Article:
As a continuation of Women’s History Month, we interviewed Shannon Wick, a former Managing Editor of LOGOS: A Journal of Undergraduate Research and a published author in our ninth and twelfth volumes. We asked her questions about her time at LOGOS, her post-graduation life, and her published work. Wick’s pieces “Self-Portrait of a Costume” and “Hiding” were featured in our twelfth volume and each work explores how it can be difficult to offer full visuals of our faces to the public, especially in the era of flawless photos being uploaded to the internet every millisecond.
Why did you decide to submit your work to LOGOS?
I was in my final year as the Managing Editor of LOGOS, so I decided to submit what I thought was my best artwork from my undergraduate. I’ve submitted multiple times to LOGOS, having poetry published in volume 9 as well. I hadn’t produced much from my major courses, as is the nature of technical writing, so I wanted to try with work from my minor courses.
What has being published in LOGOS done for you?
It’s definitely a good resume line, especially on my LinkedIn profile. I feel like it gave me some credit as the Managing Editor, but it also helped give me credit when I submitted my creative writing to other literary journals. Those details are always included in the bios, so it was nice that I already had something to add there.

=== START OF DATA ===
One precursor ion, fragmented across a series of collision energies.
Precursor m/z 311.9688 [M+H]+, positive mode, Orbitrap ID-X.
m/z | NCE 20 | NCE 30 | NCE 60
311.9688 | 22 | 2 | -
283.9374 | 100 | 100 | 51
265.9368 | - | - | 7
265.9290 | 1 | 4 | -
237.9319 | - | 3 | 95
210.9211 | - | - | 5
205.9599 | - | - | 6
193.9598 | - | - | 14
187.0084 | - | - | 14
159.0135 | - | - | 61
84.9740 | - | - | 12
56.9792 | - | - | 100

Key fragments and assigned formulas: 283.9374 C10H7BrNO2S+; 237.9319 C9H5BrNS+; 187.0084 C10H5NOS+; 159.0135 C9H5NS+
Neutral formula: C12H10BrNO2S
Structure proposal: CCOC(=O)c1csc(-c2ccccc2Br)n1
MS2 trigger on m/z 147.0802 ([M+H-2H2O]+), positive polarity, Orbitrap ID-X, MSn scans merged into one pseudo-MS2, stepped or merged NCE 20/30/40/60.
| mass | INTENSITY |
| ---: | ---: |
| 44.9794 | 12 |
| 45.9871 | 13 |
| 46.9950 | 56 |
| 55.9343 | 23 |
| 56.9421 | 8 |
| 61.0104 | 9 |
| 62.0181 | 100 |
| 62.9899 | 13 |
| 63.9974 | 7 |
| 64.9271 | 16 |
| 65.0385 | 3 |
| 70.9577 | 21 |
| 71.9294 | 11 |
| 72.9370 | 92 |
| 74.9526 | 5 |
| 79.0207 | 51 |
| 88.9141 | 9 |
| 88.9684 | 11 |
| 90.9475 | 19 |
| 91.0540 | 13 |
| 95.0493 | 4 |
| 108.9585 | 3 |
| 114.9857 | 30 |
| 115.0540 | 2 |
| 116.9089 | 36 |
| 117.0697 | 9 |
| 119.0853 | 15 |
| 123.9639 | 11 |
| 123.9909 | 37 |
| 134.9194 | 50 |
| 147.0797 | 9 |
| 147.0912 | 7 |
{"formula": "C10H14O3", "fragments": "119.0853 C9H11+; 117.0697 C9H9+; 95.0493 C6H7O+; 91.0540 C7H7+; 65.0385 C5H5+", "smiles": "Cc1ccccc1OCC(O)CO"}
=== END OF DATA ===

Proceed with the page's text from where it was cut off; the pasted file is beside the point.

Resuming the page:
What are you doing post-graduation?
Post-graduation I am working as a Technical Writer for Cerner in Kansas City, Missouri. Cerner is a global health care IT company. Working here has helped me see the possibilities as a technical writer in the software/tech industry.
In a world full of flawless pictures uploaded online, it’s difficult to feel as if we’ve achieved that kind of perfection when taking our own photos. What would you say to someone that is struggling with self-esteem issues due to this?
I would encourage them to look at flawless photos from an artist/critique point of view, I suppose. If you draw enough faces, you know that no one is symmetrical and without its uniqueness. In fact, you learn by trying to draw it that way first, and then you realize that it doesn’t match the picture at all. Also, I would encourage people to be aware of the editing tools available for free and take any “perfect” image or selfie with a grain of salt. You’ll be happier if you come to terms with your own appearance sooner rather than later. Everything comes down to your own perspective and perception, and you influence that more than anyone else.
Who is one woman you look up to? Why?
This question, and the previous ones, make me think of a woman I follow on Instagram, Sara Puhto (@saggysara). She shares a lot of body-positivity posts and a lot of reality v. Instagram content. I thought about mentioning someone famous here, but she has helped me a lot over the years in this area. I think it takes courage to share her vulnerabilities online to help others.